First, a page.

MBA: Change Risk Weighting for Warehouse Credit

Faced with a growing dearth of funding for non-depository mortgage lenders, the Mortgage Bankers Association earlier this week sent a letter to key regulators asking for changes in risk-based capital weightings tied to various warehouse lines of credit. Calling the decrease in warehouse credit availability for lenders a “signficant, yet avoidable, bottleneck”, MBA president John Courson suggested that regulators look at easing capital requirements tied to warehouse lines of credit. Doing so, according to the MBA, would make it easier for banks to extend warehouse lines to independent, non-depository mortgage bankers; it would also remove an impetus many banks currently have for reeling in existing warehouse lines, as well. Warehouse lines provide a non-depository lender a credit facility to fund the closing of mortgages; the MBA estiamtes that warehouse credit availability declined 85 percent between 2007 and 2008, to just $20 to $25 billion. In a market expected to originate as much as $1.8 trillion in new mortgages this year — based on a recently-updated MBA forecast — Courson suggested in his letter that the reduction in warehouse credit “could extinguish” any independent lender operating solely on such credit facilities. “As a result of the fast turn of loans in warehouse (generally less than 20 days) and given the 100 percent risk weighting assigned thereto, winding down warehouse lending is a quick way for a bank to improve its capital position,” Courson argued. The MBA wants to see risk-based capital requirements on warehouse credit facilities dropped for lines backed by Fannie Mae (FNM), Freddie Mac (FRE), or Ginnie Mae eligible loans and related servicing advances. In these cases, the MBA said that requiring a 100 percent risk-based capital weighting — as is currently the case — doesn’t make much sense. In the case of so-called ‘dry funding,’ the MBA wants to see RBC requirements dropped to 50 percent, citing existing rules for whole loans held on the books. Loans ‘dry-funded’ are loans that have already been closed, but the warehouse still holds the mortgage note and collateral documents — meaning the lender is essentially one hair’s breath away from owning the loan, as the MBA described it. In the so-called ‘gestation repo’ phase — where the warehouse still holds the loan but the loan is now subject to a forward sale commitment to the GSEs — the MBA wants to see RBC rules amended to treat warehouse funds equivalent to GSE MBS, asking for a RBC ratio of “not more than 20 percent” for such loans. Read the full letter. Write to Paul Jackson at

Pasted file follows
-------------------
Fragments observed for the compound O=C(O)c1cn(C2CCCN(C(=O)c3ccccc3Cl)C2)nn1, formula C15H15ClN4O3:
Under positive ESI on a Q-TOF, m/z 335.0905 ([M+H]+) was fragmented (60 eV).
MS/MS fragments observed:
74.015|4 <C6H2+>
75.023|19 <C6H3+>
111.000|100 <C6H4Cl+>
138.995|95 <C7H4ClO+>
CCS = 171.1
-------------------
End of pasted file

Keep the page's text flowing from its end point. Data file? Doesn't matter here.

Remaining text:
Most Popular Articles

Latest Articles

2024 is not the year to cut corners on staging — here’s why 

With home prices reaching unprecedented heights and interest rates soaring, the discerning nature of today’s buyers requires all agents to employ every possible advantage. Simply put, cutting corners on staging is a risky move that risks prolonged market presence.

3d rendering of a row of luxury townhouses along a street

Log In

Forgot Password?

Don't have an account? Please